The Robot Report tracked 36 robotics investments that were worth at least $581 million in May 2021. There also were three mergers and acquisitions in May 2021.
The total amount is a significant drop from April 2021, in which 38 robotics investments totaled more than $4.8 billion. Most of April’s funding total came from two investments: Softbank invested $2.8 billion in AutoStore, a developer of AS/RS systems, and Cruise raised $750 million for its work on autonomous vehicles, adding Walmart to its already impressive list of investors.
May 2021 lacked those large investment rounds. The largest round in May was a $110 million Series B raised by Sweden-based Einride, which is developing autonomous vehicles. The second-largest round was $78 million for delivery robotics maker PuduTech, while Path Robotics raised a $56 Series B for its robotics welding systems and Oculii raised $55 million for its high-resolution radar solution.
Here is a breakdown of the funding types for May 2021, in order of most to least: Series A (11), Seed (10), Series C (4), Pre-Seed (4), Series B (3), Venture (3) and Corporate (1).
U.S.-based companies accounted for 17 funding rounds in May 2021, while China had the second-most at 7. The table below lists robotics company fundings in millions of U.S. dollars, where amounts were publicly available. If more of the funding amounts become available, we will update the chart.
Robotics Investments May 2021
|Airspace Link||Series A||10||U.S.||Commercial drones|
|Ant Robotics||Pre-Seed||U.S.||Agricultural robots|
|Beep||Series A||20||U.S.||Autonomous driving|
|Chef Robotics||Seed||7.7||U.S.||Food robotics|
|Cron AI||Series A||4||U.K.||Perception|
|Edge Case Research||Series A||U.S.||Engineering services|
|Einride||Series B||110||Sweden||Autonomous vehicles|
|Flow Robotics||Venture||2.4||Denmark||Lab automation|
|Halodi Robotics||Series A||10.1||Norway||Humanoids|
|Harmonic Bionics||Series A||U.S.||Exoskeletons|
|Hong Jing Drive||Series A||China||Autonomous vehicles|
|In-Pipe Robot||Seed||U.S.||Inspection robots|
|Mech-Mind||Series C||China||Industrial robotics|
|MegaRobo||Corporate Round||65||China||Industrial robotics|
|MOVIA Robotics||Seed||5||U.S.||Educational robots|
|Muddy Machines||Pre-Seed||U.K.||Agricultural robots|
|Path Robotics||Series B||56||U.S.||Robotic welding|
|Picnic||Series A||16.3||U.S.||Food robotics|
|PuduTech||Series C||78||China||Delivery robots|
|Reshape Biotech||Seed||0.9||Denmark||Lab automation|
|SiLC Technologies||Series A||17||U.S.||Sensing|
|TerraClear||Series A||25||U.S.||Agricultural robots|
|Upstream Security||Series C||36||Israel||Cybersecurity for autonomous vehicles|
|Veniibot||Series A||6.3||China||Cleaning robots|
|WeRide||Series C||China||Autonomous vehicles|
Robotics mergers & acquisitions
There were three mergers and acquisitions in May 2021, compared to eight in April 2021. Two of these acquisitions took place via special purpose acquisition companies or SPACs. Bright Machines will go public through a merger agreement with SCVX. Bright Machines develops robotics-based work-cells for manufacturing.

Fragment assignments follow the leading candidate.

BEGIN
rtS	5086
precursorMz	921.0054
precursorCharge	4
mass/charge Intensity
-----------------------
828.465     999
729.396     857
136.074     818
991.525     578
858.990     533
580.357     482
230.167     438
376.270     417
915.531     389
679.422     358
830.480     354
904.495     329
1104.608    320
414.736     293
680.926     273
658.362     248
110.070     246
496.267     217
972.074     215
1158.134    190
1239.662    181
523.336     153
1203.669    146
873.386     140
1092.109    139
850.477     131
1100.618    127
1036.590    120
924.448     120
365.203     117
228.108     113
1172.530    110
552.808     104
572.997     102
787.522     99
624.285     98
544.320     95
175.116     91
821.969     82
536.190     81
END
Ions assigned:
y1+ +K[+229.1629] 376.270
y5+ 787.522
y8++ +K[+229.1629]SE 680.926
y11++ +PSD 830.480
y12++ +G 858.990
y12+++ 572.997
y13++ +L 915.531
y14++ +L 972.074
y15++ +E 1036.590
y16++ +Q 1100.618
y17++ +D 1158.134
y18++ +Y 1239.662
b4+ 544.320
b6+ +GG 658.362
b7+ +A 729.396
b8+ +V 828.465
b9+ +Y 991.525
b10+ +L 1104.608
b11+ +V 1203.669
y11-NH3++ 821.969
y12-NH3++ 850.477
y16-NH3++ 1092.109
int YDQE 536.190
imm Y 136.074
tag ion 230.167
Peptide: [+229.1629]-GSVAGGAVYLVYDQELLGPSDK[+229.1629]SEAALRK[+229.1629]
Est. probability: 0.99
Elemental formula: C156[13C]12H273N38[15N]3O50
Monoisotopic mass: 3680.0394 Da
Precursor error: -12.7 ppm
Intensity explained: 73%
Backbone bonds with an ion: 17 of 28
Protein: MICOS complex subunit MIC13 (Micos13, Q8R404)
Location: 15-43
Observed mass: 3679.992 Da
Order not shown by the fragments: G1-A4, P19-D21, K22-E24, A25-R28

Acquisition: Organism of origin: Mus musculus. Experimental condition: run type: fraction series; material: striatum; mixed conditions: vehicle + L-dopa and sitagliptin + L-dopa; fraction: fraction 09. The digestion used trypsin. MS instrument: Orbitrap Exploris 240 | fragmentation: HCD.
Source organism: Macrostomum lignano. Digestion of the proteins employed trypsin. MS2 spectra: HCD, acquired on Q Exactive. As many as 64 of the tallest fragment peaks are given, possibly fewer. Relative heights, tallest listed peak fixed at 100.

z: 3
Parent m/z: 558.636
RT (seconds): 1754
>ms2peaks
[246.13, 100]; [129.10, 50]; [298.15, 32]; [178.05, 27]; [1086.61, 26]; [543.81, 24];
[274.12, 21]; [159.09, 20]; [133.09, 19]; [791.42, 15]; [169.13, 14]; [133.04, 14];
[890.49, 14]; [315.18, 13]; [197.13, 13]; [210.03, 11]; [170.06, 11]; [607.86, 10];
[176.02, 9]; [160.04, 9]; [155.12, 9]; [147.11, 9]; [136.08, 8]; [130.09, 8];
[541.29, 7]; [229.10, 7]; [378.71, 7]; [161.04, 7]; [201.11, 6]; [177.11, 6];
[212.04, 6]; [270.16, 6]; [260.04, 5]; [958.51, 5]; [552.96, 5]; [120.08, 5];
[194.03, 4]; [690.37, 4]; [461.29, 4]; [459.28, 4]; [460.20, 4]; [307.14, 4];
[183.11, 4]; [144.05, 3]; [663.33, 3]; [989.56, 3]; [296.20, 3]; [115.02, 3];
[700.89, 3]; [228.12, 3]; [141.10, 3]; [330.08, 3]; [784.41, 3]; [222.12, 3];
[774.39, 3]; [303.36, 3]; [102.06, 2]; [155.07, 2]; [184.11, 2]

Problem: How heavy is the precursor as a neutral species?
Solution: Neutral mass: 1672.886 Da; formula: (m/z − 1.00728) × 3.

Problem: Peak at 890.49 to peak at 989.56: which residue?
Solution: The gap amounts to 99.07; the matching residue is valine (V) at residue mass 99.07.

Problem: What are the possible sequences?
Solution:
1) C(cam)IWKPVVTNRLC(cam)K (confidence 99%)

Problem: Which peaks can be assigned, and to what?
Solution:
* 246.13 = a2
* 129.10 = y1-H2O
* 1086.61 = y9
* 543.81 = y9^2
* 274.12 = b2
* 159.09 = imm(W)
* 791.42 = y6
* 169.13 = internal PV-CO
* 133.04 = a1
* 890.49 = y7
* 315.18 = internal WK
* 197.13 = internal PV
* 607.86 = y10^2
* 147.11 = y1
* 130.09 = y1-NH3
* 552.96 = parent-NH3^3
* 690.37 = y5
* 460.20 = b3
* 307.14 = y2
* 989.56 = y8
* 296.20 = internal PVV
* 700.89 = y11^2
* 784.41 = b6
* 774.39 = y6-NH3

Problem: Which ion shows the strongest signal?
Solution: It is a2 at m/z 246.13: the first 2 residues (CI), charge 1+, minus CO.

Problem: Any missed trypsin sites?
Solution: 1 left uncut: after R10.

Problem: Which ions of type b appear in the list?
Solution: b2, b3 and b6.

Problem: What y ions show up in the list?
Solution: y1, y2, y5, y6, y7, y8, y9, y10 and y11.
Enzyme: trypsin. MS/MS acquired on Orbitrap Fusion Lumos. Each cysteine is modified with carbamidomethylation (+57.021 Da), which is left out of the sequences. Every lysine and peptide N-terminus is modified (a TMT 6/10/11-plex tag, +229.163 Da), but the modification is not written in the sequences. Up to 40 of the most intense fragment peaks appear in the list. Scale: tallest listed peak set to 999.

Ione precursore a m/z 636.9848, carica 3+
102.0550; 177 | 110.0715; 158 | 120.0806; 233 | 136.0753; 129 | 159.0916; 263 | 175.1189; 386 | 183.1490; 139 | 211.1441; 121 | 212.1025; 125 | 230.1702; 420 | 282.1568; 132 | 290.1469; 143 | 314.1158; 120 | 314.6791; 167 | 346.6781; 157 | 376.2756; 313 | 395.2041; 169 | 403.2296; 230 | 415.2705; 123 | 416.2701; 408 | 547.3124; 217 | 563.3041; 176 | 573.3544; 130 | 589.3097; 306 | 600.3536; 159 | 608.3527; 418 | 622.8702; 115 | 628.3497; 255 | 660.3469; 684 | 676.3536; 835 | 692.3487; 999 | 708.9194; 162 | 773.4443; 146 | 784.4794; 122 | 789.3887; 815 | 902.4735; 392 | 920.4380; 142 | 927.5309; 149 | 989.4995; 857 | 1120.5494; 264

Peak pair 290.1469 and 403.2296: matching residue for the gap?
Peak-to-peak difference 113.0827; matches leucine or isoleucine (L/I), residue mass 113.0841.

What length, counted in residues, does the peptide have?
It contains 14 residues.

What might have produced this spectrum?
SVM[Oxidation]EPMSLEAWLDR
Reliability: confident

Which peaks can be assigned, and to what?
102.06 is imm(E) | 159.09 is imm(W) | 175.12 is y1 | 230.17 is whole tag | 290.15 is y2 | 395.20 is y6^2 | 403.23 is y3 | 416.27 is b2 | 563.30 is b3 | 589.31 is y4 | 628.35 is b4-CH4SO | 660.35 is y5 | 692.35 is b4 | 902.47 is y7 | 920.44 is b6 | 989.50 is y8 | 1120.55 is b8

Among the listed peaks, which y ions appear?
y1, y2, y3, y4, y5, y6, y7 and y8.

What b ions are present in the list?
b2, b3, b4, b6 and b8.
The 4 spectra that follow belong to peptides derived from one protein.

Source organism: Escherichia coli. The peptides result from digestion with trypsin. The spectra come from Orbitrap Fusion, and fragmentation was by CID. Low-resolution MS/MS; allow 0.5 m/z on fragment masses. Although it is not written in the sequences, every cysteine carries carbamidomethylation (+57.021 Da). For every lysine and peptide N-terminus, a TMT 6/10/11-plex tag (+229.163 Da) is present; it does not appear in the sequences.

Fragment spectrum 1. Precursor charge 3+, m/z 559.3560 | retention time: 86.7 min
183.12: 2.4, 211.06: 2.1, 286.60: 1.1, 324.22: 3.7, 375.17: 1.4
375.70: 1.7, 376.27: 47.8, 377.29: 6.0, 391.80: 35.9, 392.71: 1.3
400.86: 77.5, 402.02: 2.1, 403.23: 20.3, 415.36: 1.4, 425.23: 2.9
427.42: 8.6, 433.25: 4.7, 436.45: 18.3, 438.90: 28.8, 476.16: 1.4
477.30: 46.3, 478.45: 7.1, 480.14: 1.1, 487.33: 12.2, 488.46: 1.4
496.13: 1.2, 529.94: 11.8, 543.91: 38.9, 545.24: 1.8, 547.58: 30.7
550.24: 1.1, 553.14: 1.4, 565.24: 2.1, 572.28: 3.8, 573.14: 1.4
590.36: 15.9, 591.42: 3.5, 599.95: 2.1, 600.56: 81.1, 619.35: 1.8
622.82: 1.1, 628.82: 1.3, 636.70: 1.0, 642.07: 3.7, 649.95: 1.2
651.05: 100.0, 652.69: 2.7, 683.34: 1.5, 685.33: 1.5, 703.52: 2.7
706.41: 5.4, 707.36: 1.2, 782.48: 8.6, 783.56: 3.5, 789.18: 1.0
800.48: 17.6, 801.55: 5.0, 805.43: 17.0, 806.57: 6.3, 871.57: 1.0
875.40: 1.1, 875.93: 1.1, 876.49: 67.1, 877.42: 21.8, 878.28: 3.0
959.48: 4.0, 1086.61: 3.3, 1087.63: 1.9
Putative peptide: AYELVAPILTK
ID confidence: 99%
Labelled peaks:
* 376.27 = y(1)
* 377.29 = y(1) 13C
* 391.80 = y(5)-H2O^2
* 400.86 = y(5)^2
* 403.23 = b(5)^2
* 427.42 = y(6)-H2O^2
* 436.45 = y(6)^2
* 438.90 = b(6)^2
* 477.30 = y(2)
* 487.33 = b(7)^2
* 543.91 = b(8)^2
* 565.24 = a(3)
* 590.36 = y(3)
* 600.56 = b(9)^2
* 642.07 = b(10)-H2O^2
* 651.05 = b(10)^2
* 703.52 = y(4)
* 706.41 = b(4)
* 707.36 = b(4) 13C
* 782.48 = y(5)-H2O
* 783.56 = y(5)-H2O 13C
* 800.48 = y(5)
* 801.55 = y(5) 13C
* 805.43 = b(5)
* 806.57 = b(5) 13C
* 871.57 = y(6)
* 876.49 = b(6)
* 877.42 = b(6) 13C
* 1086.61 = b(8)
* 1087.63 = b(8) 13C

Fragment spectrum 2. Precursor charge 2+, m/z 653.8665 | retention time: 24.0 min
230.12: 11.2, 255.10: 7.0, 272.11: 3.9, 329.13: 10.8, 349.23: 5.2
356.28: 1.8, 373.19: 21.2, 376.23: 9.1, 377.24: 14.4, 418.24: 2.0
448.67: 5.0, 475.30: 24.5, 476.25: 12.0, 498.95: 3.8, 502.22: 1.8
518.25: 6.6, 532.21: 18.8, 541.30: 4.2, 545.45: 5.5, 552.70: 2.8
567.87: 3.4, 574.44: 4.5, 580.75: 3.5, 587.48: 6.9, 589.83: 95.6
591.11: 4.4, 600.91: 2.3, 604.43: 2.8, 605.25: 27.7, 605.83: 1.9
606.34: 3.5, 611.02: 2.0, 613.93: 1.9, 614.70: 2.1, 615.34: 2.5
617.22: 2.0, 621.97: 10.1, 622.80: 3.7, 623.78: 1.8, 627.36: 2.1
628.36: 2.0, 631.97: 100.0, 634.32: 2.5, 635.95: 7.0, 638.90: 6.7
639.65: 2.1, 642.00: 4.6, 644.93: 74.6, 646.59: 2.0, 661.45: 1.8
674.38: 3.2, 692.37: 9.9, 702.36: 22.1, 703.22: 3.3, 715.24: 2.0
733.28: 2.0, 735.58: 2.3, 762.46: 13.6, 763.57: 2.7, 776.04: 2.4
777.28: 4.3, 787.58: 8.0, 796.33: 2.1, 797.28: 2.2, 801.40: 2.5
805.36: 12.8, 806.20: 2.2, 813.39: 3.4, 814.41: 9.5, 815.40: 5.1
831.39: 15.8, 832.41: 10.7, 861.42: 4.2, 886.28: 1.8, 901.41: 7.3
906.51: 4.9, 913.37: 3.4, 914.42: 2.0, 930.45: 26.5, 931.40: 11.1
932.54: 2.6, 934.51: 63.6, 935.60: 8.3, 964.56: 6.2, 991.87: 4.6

Calif.-based Plus, a startup developing self-driving truck technology, is being acquired by Hennessy Capital Investment Corp. V, a publicly-traded SPAC. If the deal is approved, the combined company will be valued at $3.3 billion and trade on the New York Stock Exchange under the symbol “PLAV.”
SPACs have become a hot investment mechanism in robotics, as well as many other industries. Berkshire Grey, Sarcos Robotics, Vicarious Surgical, and a slew of LiDAR companies, have or will also be going public via SPACs.
|Acquired Company||Acquirer||Amount ($M)||Technology||Story|
|Bright Machines||SCVX (SPAC)||Industrial robots||Story|
|American Robotics||Ondas Holdings||70.6||Commercial drones||Story|
|Plus||Hennessy Capital Investment Corp. V (SPAC)||Autonomous trucks||Story|
Editors’ note: What defines robotics investments? The answer to this simple question is central in any attempt to quantify them with some degree of rigor. To make investment analyses consistent, repeatable, and valuable, it is critical to wring out as much subjectivity as possible during the evaluation process. This begins with a definition of terms and a description of assumptions.
Investors and investing
Investment should come from venture capital firms, corporate investment groups, angel investors, and other sources. Friends-and-family investments, government/non-governmental agency grants, and crowd-sourced funding are excluded.
Robotics and intelligent systems companies
Robotics companies must generate or expect to generate revenue from the production of robotics products (that sense, analyze, and act in the physical world), hardware or software subsystems and enabling technologies for robots, or services supporting robotics devices. For this analysis, autonomous vehicles (including technologies that support autonomous driving) and drones are considered robots, while 3D printers, CNC systems, and various types of “hard” automation are not.
Companies that are “robotic” in name only, or use the term “robot” to describe products and services that that do not enable or support devices acting in the physical world, are excluded. For example, this includes “software robots” and robotic process automation. Many firms have multiple locations in different countries. Company locations given in the analysis are based on the publicly listed headquarters in legal documents, press releases, etc.
Funding information is collected from a number of public and private sources. These include press releases from corporations and investment groups, corporate briefings, industry analysts, and association and industry publications, including Crunchbase PitchBook and Tracxn. In addition, information comes from sessions at conferences and seminars, as well as during private interviews with industry representatives, investors, and others. Unverifiable investments are excluded.